"The Chinese space station will be open to foreign astronauts. It will be part of mankind's journey out of the Earth and will contribute to building a community with a shared future for mankind," he said.
Moreover, China will also offer opportunities to carry scientific instruments of other countries on the Chang'e-6 lunar mission and asteroid probe mission, and will jointly initiate the construction of an international lunar research station with Russia, Wu said.
"China's new scientific satellite program for 2025 to 2030 is now under discussion, and several of them will include international cooperation," he said.
Wu is now working to promote cooperation among China, the United States, Japan, Finland, Russia, Brazil, and other countries to establish a constellation of 10 small satellites to probe the Earth's radiation belts and provide a theoretical basis for space weather forecasting.
In addition to being a scientist, Wu has another identity - science fiction writer. In his books, he envisions a future in which more people will travel in space.
"When people look back at the Earth from outer space, their perception will definitely change. They will love their planet even more, and become an advocate of building a community with a shared future for mankind," he said.
Source: Xinhua News Agency
China's Shenzhou-14 astronauts carry out spacewalk
Beijing (AFP) Sept 2, 2022
Two astronauts on board China's Tiangong space station successfully completed a six-hour spacewalk Friday, the national human spaceflight agency said. Astronauts Chen Dong and Liu Yang returned to their cabin module in the early hours of Friday, the China Manned Space Agency (CMSA) said, declaring the first spacewalk of the six-month Shenzhou-14 mission a "complete success". China's heavily promoted space programme has already seen the nation land a rover on Mars and send probes to the Moon. ... read more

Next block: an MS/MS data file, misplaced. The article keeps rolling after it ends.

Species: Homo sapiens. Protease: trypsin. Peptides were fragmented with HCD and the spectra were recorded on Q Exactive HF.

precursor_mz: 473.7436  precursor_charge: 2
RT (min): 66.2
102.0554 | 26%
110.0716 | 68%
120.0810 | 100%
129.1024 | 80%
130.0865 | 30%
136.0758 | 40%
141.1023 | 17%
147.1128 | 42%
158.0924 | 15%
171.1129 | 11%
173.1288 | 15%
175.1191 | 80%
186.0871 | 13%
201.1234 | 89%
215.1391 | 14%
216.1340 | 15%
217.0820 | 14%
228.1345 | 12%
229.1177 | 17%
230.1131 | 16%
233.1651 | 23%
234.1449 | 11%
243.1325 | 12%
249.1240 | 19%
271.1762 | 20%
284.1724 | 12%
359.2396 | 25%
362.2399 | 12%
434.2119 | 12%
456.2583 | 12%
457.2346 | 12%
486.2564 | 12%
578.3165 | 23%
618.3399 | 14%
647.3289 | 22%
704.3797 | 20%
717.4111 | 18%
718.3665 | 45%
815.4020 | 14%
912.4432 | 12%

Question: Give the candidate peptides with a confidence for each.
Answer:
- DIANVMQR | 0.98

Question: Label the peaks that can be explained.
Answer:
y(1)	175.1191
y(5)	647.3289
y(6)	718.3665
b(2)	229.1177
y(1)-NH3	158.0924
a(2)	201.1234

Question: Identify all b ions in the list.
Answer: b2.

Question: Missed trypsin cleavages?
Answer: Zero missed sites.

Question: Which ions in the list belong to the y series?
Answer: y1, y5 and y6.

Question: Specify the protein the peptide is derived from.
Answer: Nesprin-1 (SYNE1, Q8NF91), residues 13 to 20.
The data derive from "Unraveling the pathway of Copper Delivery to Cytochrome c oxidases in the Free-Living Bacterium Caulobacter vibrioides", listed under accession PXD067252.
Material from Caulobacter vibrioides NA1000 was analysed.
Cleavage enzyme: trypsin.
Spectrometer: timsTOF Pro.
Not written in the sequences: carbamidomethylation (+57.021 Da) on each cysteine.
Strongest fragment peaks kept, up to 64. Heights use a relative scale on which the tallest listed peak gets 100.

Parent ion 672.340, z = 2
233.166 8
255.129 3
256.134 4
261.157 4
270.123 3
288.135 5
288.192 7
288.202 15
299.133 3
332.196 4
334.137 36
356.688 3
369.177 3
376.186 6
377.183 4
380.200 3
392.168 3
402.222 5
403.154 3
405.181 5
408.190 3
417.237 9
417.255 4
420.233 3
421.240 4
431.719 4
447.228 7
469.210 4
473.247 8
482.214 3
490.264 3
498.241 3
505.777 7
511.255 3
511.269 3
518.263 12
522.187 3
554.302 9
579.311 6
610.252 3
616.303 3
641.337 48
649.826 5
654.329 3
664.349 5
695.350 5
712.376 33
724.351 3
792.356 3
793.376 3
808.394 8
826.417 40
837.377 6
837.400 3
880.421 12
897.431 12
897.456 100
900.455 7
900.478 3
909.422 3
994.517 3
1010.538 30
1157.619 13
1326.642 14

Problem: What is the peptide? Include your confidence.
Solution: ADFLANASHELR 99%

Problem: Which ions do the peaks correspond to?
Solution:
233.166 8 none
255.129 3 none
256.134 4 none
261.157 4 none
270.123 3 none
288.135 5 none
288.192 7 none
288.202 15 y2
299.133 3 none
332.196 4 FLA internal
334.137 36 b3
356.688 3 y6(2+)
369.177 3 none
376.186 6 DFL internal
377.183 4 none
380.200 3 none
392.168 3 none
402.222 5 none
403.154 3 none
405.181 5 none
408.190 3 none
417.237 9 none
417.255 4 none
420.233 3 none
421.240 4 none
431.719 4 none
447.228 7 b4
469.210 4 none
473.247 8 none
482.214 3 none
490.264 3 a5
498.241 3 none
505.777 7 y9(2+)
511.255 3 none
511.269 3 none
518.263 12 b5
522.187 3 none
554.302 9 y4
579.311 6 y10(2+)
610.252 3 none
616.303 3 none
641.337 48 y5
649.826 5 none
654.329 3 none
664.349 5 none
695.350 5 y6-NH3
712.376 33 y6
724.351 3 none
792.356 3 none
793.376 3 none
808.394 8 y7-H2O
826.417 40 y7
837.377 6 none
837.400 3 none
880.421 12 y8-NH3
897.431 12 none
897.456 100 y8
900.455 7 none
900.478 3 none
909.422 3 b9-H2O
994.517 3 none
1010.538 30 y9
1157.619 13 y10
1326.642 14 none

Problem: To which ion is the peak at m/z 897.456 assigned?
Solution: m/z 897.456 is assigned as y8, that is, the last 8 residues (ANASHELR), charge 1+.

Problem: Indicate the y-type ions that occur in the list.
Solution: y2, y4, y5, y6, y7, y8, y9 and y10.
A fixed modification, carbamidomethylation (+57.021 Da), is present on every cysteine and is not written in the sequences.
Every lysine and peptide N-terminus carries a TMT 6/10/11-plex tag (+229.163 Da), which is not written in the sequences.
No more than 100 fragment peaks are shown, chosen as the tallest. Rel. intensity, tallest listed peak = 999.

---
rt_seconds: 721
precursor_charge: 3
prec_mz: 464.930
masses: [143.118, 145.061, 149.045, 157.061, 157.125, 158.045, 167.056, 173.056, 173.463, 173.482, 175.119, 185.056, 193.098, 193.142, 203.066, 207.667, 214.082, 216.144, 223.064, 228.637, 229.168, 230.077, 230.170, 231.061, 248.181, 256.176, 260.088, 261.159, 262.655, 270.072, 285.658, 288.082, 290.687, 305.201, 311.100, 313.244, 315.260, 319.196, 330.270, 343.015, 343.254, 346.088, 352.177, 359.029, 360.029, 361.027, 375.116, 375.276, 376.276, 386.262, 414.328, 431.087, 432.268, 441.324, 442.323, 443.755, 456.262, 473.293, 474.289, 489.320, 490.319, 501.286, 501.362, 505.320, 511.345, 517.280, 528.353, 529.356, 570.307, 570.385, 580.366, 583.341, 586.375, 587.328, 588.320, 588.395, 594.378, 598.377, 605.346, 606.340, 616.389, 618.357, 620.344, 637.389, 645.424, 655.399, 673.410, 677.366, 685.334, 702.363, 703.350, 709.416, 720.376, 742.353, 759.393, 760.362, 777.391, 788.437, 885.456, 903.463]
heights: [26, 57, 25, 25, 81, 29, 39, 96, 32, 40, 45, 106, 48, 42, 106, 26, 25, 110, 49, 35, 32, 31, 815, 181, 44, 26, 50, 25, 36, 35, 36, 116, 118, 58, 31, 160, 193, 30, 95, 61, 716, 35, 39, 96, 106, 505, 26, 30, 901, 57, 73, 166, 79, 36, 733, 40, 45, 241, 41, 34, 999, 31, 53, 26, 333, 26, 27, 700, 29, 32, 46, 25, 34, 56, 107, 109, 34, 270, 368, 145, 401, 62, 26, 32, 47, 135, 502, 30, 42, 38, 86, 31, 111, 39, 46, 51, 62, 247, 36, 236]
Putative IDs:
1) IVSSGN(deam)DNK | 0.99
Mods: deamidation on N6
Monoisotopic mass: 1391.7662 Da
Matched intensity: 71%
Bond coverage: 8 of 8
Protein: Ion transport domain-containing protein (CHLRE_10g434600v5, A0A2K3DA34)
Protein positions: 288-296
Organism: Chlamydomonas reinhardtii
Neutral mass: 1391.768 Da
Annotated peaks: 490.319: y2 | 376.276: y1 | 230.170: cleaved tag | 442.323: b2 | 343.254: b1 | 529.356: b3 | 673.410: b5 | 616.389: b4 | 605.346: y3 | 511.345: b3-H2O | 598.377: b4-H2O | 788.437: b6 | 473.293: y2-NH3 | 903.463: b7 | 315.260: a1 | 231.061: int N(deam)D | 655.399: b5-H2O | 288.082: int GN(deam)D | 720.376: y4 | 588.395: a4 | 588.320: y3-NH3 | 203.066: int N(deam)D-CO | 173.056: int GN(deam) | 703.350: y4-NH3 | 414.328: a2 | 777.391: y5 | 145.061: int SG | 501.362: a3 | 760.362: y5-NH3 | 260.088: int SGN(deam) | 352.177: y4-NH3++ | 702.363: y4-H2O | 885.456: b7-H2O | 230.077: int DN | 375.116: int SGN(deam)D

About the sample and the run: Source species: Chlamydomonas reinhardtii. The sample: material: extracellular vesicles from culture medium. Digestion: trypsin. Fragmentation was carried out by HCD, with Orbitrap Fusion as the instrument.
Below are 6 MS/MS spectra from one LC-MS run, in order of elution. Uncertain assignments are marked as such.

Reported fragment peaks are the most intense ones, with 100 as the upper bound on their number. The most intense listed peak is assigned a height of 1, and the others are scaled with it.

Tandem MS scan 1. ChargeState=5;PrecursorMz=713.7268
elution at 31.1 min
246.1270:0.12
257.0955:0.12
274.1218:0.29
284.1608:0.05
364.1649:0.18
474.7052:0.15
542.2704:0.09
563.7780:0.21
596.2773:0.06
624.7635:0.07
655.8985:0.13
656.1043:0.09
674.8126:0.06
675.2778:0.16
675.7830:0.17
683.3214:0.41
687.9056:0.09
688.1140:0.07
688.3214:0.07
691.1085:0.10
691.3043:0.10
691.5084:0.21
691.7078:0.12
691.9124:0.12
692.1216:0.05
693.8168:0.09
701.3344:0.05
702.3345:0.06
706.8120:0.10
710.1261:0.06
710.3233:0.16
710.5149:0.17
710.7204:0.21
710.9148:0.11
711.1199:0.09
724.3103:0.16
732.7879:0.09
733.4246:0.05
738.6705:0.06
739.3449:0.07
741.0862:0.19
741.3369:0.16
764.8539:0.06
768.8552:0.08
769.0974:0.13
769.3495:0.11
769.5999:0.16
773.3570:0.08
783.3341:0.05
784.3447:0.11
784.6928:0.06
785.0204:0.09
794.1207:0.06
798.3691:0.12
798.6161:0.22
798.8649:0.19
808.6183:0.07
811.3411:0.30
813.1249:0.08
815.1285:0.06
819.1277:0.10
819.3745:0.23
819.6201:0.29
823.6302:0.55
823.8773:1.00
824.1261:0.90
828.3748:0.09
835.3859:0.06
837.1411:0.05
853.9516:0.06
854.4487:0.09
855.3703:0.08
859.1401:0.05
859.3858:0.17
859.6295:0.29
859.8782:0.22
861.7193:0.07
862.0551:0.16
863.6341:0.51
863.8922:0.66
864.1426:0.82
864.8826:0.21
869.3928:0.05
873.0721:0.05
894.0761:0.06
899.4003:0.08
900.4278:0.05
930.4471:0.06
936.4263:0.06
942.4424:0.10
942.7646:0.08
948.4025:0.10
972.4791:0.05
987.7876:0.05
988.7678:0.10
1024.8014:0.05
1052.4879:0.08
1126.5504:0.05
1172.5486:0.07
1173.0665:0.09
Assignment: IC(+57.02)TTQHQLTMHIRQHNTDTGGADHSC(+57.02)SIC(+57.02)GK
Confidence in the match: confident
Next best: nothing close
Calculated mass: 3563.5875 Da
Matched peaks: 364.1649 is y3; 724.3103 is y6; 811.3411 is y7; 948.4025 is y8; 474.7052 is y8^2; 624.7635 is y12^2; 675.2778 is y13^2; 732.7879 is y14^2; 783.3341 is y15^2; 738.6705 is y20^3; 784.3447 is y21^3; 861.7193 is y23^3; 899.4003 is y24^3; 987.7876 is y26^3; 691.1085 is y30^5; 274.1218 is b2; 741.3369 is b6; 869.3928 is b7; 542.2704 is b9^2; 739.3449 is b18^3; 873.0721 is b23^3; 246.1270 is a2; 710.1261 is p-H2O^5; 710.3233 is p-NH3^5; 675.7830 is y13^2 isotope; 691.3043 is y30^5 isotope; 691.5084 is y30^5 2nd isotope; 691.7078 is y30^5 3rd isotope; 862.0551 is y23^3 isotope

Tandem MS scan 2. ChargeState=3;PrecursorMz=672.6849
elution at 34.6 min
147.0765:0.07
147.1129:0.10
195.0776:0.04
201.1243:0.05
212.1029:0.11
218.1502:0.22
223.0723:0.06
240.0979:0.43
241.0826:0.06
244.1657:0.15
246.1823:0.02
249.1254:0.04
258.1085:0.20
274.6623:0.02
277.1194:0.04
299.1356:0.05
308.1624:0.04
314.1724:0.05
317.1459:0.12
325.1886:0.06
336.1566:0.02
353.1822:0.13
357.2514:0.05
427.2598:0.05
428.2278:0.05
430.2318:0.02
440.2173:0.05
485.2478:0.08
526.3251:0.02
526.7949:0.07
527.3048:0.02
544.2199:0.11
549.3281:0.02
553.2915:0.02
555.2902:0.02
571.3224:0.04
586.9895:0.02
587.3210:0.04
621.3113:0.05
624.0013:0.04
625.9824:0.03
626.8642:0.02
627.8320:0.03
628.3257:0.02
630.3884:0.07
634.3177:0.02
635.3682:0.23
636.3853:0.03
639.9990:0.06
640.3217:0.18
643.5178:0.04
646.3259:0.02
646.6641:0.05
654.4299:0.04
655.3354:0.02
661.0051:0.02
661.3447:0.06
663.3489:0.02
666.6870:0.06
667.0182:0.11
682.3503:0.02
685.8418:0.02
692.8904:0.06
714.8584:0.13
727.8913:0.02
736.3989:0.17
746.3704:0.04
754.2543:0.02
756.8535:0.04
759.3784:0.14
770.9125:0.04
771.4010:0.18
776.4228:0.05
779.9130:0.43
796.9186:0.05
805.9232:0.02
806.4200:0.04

|The content herein, unless otherwise known to be public domain, are Copyright 1995-2024 - Space Media Network. All websites are published in Australia and are solely subject to Australian law and governed by Fair Use principals for news reporting and research purposes. AFP, UPI and IANS news wire stories are copyright Agence France-Presse, United Press International and Indo-Asia News Service. ESA news reports are copyright European Space Agency. All NASA sourced material is public domain. Additional copyrights may apply in whole or part to other bona fide parties. All articles labeled "by Staff Writers" include reports supplied to Space Media Network by industry news wires, PR agencies, corporate press officers and the like. Such articles are individually curated and edited by Space Media Network staff on the basis of the report's information value to our industry and professional readership. Advertising does not imply endorsement, agreement or approval of any opinions, statements or information provided by Space Media Network on any Web page published or hosted by Space Media Network. General Data Protection Regulation (GDPR) Statement Our advertisers use various cookies and the like to deliver the best ad banner available at one time. All network advertising suppliers have GDPR policies (Legitimate Interest) that conform with EU regulations for data collection. By using our websites you consent to cookie based advertising. If you do not agree with this then you must stop using the websites from May 25, 2018. Privacy Statement. Additional information can be found here at About Us.